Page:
Homonormativity and queer resistance: LGBT activists' marriage discourses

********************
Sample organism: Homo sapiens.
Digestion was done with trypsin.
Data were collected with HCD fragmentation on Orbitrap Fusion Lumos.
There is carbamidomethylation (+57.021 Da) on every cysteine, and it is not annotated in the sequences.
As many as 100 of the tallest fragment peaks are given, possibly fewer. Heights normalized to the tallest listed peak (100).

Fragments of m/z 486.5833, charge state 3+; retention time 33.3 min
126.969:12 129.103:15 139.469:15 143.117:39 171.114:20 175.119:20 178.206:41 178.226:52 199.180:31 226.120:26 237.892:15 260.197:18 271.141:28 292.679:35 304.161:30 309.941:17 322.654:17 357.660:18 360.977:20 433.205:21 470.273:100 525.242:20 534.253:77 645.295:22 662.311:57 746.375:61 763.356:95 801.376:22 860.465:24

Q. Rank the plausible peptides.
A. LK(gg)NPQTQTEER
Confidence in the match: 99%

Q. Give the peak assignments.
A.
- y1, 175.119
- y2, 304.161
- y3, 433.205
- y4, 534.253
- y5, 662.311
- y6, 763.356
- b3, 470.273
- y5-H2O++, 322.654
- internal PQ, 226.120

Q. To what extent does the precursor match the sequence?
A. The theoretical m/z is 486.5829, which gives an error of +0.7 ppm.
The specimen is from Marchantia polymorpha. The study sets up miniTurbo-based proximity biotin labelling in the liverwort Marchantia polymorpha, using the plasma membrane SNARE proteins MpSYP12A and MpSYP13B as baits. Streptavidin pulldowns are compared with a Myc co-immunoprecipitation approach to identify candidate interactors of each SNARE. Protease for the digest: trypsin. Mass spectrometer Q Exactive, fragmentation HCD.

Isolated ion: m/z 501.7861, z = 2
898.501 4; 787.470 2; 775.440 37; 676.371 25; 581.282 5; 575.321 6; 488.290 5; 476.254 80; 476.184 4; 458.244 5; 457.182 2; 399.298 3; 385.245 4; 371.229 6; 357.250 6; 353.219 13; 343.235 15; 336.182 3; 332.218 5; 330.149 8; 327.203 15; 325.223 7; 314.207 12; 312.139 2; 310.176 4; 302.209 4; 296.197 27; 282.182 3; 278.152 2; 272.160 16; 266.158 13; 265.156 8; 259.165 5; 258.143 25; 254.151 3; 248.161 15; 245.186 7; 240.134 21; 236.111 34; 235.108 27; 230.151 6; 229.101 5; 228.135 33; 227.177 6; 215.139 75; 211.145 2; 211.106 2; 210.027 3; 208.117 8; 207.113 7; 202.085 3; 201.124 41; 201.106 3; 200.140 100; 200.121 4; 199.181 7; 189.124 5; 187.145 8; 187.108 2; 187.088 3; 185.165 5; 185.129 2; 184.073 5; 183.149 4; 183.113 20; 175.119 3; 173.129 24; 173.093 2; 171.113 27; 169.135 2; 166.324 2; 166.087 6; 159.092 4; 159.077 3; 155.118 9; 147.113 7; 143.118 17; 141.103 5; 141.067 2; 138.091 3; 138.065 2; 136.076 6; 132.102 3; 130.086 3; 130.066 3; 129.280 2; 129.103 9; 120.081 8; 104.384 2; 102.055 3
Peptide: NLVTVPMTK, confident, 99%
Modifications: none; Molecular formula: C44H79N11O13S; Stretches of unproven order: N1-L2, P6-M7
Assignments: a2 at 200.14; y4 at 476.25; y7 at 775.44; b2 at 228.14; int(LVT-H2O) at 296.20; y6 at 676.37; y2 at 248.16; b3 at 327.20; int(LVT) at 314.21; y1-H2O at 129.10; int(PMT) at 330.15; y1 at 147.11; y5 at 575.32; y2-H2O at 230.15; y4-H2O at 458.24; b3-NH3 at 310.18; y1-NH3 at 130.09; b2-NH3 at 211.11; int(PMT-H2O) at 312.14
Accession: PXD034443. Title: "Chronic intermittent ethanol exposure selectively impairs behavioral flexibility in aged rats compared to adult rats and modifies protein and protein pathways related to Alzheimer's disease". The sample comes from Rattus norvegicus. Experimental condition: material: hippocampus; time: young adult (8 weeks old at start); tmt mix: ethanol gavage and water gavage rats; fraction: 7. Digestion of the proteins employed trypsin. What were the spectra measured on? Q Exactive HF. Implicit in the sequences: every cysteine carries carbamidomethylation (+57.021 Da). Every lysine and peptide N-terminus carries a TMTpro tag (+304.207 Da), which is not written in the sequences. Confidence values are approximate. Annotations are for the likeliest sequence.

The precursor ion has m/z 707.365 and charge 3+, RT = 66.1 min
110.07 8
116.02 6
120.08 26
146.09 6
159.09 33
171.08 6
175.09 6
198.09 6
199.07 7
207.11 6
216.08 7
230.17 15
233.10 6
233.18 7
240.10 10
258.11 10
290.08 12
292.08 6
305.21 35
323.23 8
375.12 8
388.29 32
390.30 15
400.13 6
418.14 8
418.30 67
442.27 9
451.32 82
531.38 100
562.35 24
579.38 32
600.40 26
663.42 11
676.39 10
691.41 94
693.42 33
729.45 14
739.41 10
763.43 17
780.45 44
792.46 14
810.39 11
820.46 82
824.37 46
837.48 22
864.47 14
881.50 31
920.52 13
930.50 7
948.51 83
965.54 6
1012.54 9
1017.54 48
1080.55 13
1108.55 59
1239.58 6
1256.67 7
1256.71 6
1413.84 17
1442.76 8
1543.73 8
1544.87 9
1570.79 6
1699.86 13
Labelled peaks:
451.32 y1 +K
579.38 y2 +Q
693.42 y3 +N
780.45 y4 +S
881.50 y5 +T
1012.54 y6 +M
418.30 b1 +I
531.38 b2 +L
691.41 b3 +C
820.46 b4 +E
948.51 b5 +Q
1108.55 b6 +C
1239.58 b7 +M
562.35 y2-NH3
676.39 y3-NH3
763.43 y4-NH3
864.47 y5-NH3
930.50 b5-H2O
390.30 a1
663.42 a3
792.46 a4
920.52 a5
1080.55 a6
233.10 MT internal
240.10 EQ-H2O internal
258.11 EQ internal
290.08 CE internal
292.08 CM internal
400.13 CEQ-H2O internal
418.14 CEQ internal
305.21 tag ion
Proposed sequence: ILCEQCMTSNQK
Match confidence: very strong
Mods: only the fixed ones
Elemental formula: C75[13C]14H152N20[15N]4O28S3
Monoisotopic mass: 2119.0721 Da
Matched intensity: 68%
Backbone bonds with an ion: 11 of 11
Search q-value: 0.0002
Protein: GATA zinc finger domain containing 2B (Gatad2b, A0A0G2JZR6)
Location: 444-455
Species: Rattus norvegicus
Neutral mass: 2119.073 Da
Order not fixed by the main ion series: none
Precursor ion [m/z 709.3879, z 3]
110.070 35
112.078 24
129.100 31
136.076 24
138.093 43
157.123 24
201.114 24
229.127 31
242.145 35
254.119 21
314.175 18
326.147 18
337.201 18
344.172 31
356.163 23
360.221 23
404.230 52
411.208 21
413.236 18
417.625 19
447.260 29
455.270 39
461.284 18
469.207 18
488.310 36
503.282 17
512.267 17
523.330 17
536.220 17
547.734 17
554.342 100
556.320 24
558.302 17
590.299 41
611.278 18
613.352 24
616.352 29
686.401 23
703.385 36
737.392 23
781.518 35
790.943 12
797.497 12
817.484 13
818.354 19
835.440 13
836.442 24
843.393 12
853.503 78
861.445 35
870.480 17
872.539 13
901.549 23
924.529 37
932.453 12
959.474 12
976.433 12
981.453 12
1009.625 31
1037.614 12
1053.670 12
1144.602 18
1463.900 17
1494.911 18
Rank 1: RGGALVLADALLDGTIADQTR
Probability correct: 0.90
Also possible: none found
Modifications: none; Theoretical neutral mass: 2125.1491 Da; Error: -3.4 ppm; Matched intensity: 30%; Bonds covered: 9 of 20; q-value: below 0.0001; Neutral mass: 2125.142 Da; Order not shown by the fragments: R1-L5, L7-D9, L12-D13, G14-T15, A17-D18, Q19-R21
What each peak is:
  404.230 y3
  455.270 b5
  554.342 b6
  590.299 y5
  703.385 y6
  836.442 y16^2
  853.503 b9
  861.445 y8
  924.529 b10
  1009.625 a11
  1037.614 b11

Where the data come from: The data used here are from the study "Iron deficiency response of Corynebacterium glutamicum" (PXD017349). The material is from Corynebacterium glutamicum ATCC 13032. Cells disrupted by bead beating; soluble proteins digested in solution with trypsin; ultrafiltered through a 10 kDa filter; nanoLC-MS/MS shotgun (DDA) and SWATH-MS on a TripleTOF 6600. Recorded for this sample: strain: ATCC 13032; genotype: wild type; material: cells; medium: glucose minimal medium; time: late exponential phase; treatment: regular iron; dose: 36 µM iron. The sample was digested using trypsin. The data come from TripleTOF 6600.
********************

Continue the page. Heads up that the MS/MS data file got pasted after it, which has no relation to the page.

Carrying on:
Through interviews with LGBT and queer-identified activists in Washington, DC, this study explores the localized meanings of marriage as both a movement and personal goal in relation to activists' strategic, ideological and identity-based support or opposition. DC-based activists justified their beliefs about the movement agenda of marriage equality by engaging ideas about the local and national. Influenced by their social locations and personal identities, some activists (re)created narratives of being 'normal' and deserving the 'rights and responsibilities' of legal same-sex marriage. On the other hand, many interviewees deployed notions of privilege, oppression and the language of 'intersectionality' to resist the marriage agenda and the institution of marriage itself, yet overwhelmingly supported it as a 'practical' personal choice and ultimate movement goal. These findings contribute to the LGBT social movement literature and inform further empirical research on homonormativity and intersectionality in the activist setting.